c/o playbill.com

c/o playbill.com

As the 2019 revival of “Oklahoma!” closes on Broadway, the star-studded “The Music Man” returns to a big New York stage. The musical has (literal) company in this season’s revivals of “West Side Story” and “Company.”

These are stories we’ve seen before; more importantly, they’re stories that Broadway audiences—who are overwhelmingly older—have seen before. When my grandma bought tickets to see “Oklahoma!” with me, she recalled seeing it on Broadway not just in 2002, but also almost 40 years before, during the 1979 revival. While I waited on the world’s longest ladies’ room line at intermission, numerous older audience members around me compared the production to the Broadway revivals they’d seen before. Some of them loved how the music had been updated, while others commented on the bright, open set and laughed at the moments of awkward audience interaction. Like my grandma, they had grown up with this story. While they might not have been pleased with every choice, they were excited to engage with “Oklahoma!” in a new way.

There’s something special about revivals. You can take a story you’ve known for decades and put it in a new light. You can take an old situation and contextualize it in modern issues; you can recast roles in different genders, races, sexualities, and ages. You can read lines differently, or change up the music’s pacing and orchestrations. You can alter the setting’s time and place.

With each of these changes, you can bring new meaning to an old piece.

While revivals should allow us to access works in different ways, not all revivals do something as groundbreaking and ambitious as the 2019 “Oklahoma!” Some revivals stick to the script and tell the story again without much change at all—with the improved production value as seemingly the only update.

Revivals also run the risk of being stuck in the past. Some of the more popular revivals were written over half a century ago; there are offensive lines, characters, and plot points. While a conscious and tactful revival may be able to subvert this content, repeating and reshowing it can be harmful.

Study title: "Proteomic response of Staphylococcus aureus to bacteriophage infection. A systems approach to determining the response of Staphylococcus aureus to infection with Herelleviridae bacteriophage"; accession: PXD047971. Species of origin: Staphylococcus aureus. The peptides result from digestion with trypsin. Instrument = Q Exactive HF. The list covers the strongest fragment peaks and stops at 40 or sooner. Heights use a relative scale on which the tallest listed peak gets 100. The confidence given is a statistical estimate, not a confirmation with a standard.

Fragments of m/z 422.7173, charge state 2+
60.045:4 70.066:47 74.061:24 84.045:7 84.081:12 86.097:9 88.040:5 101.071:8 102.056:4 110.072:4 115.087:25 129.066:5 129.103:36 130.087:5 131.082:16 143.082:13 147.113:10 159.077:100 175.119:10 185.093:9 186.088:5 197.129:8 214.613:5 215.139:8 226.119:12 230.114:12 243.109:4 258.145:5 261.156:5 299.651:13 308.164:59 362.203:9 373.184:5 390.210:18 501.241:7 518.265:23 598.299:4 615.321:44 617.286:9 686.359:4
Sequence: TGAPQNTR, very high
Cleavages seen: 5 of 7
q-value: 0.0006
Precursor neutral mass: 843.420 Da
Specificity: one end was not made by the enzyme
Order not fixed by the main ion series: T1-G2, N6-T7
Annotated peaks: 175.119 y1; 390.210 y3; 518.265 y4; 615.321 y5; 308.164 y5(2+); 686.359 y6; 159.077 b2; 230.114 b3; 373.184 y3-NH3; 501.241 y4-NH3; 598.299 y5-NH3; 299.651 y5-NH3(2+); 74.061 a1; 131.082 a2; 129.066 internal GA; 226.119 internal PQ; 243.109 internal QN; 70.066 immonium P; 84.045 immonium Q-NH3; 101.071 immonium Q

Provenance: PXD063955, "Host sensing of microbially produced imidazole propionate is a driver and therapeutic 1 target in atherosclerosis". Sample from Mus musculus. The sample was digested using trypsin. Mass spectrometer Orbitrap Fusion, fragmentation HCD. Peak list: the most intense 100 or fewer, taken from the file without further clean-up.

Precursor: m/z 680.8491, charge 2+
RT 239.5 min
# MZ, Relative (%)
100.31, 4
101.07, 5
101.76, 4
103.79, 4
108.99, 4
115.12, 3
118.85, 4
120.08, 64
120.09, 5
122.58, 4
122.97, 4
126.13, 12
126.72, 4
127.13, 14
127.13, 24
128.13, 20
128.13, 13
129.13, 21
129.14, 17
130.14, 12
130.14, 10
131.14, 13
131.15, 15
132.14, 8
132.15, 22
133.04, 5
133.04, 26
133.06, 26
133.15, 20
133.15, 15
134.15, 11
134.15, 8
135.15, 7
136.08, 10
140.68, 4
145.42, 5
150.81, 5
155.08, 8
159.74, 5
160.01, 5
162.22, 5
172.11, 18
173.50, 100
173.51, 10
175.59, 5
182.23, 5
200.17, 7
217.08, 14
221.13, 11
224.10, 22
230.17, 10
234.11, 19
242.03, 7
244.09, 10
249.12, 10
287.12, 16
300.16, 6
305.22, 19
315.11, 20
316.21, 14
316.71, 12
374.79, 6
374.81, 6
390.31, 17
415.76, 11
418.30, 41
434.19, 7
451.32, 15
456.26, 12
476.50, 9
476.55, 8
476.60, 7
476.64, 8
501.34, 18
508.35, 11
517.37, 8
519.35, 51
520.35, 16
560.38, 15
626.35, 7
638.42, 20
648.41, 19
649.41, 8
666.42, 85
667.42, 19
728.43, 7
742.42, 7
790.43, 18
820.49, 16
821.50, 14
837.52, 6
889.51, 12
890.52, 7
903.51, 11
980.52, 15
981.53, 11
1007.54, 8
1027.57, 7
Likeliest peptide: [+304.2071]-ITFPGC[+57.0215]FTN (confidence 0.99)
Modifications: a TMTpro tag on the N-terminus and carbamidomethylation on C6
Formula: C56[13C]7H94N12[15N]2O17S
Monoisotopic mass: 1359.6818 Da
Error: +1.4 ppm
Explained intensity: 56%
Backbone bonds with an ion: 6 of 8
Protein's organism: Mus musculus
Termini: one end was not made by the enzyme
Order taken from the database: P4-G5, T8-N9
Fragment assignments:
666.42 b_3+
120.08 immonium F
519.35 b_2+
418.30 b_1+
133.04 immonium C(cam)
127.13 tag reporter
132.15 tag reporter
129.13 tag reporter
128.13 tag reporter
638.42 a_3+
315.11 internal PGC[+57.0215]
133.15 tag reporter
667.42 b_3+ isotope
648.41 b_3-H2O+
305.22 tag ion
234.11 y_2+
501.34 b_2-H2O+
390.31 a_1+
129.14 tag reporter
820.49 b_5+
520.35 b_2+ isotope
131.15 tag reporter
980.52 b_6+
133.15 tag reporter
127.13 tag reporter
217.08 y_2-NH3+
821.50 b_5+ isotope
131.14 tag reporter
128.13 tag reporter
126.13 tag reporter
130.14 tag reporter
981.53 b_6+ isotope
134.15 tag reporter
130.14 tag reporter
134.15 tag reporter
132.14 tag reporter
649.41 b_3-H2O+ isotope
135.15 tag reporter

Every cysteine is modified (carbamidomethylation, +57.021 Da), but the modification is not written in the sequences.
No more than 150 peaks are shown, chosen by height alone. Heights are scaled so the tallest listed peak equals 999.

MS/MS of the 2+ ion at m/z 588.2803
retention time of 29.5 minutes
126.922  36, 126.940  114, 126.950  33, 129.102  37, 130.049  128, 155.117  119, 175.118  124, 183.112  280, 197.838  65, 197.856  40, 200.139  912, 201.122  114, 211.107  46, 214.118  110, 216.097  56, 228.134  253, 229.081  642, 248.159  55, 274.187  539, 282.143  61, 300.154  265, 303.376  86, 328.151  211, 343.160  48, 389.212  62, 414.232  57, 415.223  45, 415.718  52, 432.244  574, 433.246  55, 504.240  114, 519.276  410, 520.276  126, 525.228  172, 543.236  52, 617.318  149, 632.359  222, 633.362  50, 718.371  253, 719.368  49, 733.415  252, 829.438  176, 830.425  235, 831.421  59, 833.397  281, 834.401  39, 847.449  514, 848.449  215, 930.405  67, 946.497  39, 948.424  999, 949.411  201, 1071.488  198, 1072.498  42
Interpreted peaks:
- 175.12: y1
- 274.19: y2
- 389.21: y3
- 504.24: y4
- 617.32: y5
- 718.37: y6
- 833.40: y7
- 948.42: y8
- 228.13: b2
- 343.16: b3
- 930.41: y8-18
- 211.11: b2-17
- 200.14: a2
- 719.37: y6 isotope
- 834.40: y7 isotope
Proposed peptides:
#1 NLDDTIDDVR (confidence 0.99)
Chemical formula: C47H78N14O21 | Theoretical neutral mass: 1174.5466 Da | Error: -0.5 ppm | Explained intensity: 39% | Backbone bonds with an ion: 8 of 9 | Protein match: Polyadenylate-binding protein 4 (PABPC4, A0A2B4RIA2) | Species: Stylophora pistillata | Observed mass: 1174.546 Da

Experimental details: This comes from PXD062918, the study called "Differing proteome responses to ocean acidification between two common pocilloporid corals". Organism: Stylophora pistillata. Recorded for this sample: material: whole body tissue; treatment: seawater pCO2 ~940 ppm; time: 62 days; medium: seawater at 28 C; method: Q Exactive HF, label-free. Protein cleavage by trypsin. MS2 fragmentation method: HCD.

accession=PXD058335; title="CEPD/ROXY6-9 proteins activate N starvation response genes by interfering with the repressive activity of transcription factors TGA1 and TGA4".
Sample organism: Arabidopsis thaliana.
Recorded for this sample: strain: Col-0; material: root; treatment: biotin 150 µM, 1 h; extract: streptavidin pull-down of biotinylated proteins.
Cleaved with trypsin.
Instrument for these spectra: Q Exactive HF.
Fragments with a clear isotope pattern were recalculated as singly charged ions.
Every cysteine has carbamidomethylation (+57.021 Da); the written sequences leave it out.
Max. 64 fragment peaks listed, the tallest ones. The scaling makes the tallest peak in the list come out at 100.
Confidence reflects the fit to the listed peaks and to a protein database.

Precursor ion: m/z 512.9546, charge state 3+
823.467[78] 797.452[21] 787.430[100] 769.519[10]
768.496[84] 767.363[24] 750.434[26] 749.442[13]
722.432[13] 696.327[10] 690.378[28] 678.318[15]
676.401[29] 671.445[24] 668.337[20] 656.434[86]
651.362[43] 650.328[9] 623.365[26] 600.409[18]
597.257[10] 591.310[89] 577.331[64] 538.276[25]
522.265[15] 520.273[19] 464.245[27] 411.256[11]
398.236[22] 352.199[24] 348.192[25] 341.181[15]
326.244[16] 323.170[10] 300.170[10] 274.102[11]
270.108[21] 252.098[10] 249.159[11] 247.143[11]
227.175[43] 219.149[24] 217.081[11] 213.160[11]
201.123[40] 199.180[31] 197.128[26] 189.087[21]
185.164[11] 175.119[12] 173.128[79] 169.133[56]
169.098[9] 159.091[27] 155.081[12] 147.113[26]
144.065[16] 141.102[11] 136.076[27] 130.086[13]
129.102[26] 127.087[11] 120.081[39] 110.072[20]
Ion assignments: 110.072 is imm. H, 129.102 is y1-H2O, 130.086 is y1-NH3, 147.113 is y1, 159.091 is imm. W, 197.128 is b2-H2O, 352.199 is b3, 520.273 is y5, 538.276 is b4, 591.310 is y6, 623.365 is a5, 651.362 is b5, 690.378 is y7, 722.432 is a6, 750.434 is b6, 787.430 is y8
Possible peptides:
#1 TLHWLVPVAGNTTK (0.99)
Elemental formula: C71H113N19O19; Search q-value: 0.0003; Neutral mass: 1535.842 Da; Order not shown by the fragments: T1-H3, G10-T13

Why, then, do we feel the need to have revivals at all?

Revivals point to a larger issue on Broadway stages: the repetition of stories we’ve already seen and heard. Specifically in the case of Broadway musicals, if we’re not seeing a show that’s been revived, we’re most likely seeing a show where we already know the story. In the 2018-19 Broadway season, there were two musical revivals and 11 original musicals, and of those 11, four of them were based on films. The season before, all four shows nominated for the Best Musical Tony Award were based on films or a television series.

There’s comfort in watching things we’ve watched before. We like being familiar, recognizing characters and plot points, and tapping our feet to the beat we already know.

And for those on the money side of Broadway, producing shows with well-known stories makes it easier to attract audiences. The “Mean Girls” musical already had a huge fan base from the 2004 hit movie. I bought my sister tickets to see it because I knew she loved the story, and it was easier than convincing her to go see a new play we knew nothing about. This season’s “Mrs. Doubtfire” will no doubt attract fans of the Robin Williams movie, just as those nostalgic for “Tootsie” ran to see Santino Fontana sing as a woman live on stage.

Perhaps “Hadestown,” last year’s Tony winner for Best Musical, explains the phenomenon best. “Hadestown” tells the ancient Greek myth of Orpheus and Eurydice. While it’s not a story from a feature film, it’s a common tale that’s inspired numerous adaptations. Audiences may know the sad ending of the story, but at the end of the show, the company sings that there’s merit in telling it again.

“It’s a sad song,” they sing in the final number. “But we keep singing even so. It’s an old song. It’s an old tale from way back when. And we’re going to sing it again and again.”

Though the original story of “Oklahoma!” may not be as timeless a narrative as that of Orpheus and Eurydice, the classic American tale has also been sung again and again. Watching the modern, exciting revival was just as engaging. It challenged the foundations of the story while still clinging to the original script, pushing audience members to consider the old tale in a new light.

When I returned to my seat during intermission, my grandma and I talked about the show’s changes. She described what she loved about the older versions, and what she was struck by now. Once the show was nearly over and the company was singing in unison, she started singing along under her breath.

“I remember singing this as a little girl,” she leaned over and whispered to me with a smile.

We left the theater with differing opinions, surrounded by an audience shocked and engaged with the show’s dark, altered ending. Some were humming the show’s finale, “Oklahoma,” as they exited their rows.

Just because we know the story doesn’t mean it’s not worth telling again. Yet if we do tell it again, it must be with meaning, intention, and purpose.

Zoë Kaplan can be reached at zkaplan@wesleyan.edu.